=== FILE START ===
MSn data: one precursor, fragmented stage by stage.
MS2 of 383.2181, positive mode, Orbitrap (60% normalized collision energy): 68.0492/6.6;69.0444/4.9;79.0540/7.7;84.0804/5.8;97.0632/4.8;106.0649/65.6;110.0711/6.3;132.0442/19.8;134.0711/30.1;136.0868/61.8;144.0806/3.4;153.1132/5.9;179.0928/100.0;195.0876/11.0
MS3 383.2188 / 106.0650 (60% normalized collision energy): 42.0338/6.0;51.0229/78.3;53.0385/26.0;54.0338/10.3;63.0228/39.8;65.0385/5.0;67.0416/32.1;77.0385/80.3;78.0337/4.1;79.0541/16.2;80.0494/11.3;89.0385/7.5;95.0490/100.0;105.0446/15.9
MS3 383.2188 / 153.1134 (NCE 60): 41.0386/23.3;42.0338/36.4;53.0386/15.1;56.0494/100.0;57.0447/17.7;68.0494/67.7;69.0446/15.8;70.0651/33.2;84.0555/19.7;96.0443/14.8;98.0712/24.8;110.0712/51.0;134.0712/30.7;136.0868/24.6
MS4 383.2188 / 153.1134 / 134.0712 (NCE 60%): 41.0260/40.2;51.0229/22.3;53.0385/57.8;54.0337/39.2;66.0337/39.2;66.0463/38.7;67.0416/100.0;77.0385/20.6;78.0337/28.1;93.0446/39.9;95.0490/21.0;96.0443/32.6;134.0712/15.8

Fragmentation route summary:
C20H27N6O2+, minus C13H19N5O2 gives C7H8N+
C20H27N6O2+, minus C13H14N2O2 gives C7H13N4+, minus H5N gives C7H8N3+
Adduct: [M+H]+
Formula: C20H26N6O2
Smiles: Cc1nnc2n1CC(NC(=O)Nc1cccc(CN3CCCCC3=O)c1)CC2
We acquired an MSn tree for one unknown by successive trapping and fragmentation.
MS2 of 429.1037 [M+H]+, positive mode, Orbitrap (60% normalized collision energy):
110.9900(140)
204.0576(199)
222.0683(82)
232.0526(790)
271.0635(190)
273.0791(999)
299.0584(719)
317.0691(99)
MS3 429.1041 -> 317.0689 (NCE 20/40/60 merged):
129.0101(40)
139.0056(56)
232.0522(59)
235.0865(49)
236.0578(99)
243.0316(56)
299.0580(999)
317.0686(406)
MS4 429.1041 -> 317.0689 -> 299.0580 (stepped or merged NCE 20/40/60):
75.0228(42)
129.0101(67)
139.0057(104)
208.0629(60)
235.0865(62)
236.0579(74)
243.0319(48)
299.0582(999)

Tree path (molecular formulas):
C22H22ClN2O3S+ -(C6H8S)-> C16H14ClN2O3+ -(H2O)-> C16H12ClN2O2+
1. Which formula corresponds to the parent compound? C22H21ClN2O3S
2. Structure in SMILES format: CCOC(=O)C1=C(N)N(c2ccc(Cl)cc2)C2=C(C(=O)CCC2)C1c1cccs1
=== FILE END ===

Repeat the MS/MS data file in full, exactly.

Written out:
MSn data: one precursor, fragmented stage by stage.
MS2 of 383.2181, positive mode, Orbitrap (60% normalized collision energy): 68.0492/6.6;69.0444/4.9;79.0540/7.7;84.0804/5.8;97.0632/4.8;106.0649/65.6;110.0711/6.3;132.0442/19.8;134.0711/30.1;136.0868/61.8;144.0806/3.4;153.1132/5.9;179.0928/100.0;195.0876/11.0
MS3 383.2188 / 106.0650 (60% normalized collision energy): 42.0338/6.0;51.0229/78.3;53.0385/26.0;54.0338/10.3;63.0228/39.8;65.0385/5.0;67.0416/32.1;77.0385/80.3;78.0337/4.1;79.0541/16.2;80.0494/11.3;89.0385/7.5;95.0490/100.0;105.0446/15.9
MS3 383.2188 / 153.1134 (NCE 60): 41.0386/23.3;42.0338/36.4;53.0386/15.1;56.0494/100.0;57.0447/17.7;68.0494/67.7;69.0446/15.8;70.0651/33.2;84.0555/19.7;96.0443/14.8;98.0712/24.8;110.0712/51.0;134.0712/30.7;136.0868/24.6
MS4 383.2188 / 153.1134 / 134.0712 (NCE 60%): 41.0260/40.2;51.0229/22.3;53.0385/57.8;54.0337/39.2;66.0337/39.2;66.0463/38.7;67.0416/100.0;77.0385/20.6;78.0337/28.1;93.0446/39.9;95.0490/21.0;96.0443/32.6;134.0712/15.8

Fragmentation route summary:
C20H27N6O2+, minus C13H19N5O2 gives C7H8N+
C20H27N6O2+, minus C13H14N2O2 gives C7H13N4+, minus H5N gives C7H8N3+
Adduct: [M+H]+
Formula: C20H26N6O2
Smiles: Cc1nnc2n1CC(NC(=O)Nc1cccc(CN3CCCCC3=O)c1)CC2
We acquired an MSn tree for one unknown by successive trapping and fragmentation.
MS2 of 429.1037 [M+H]+, positive mode, Orbitrap (60% normalized collision energy):
110.9900(140)
204.0576(199)
222.0683(82)
232.0526(790)
271.0635(190)
273.0791(999)
299.0584(719)
317.0691(99)
MS3 429.1041 -> 317.0689 (NCE 20/40/60 merged):
129.0101(40)
139.0056(56)
232.0522(59)
235.0865(49)
236.0578(99)
243.0316(56)
299.0580(999)
317.0686(406)
MS4 429.1041 -> 317.0689 -> 299.0580 (stepped or merged NCE 20/40/60):
75.0228(42)
129.0101(67)
139.0057(104)
208.0629(60)
235.0865(62)
236.0579(74)
243.0319(48)
299.0582(999)

Tree path (molecular formulas):
C22H22ClN2O3S+ -(C6H8S)-> C16H14ClN2O3+ -(H2O)-> C16H12ClN2O2+
1. Which formula corresponds to the parent compound? C22H21ClN2O3S
2. Structure in SMILES format: CCOC(=O)C1=C(N)N(c2ccc(Cl)cc2)C2=C(C(=O)CCC2)C1c1cccs1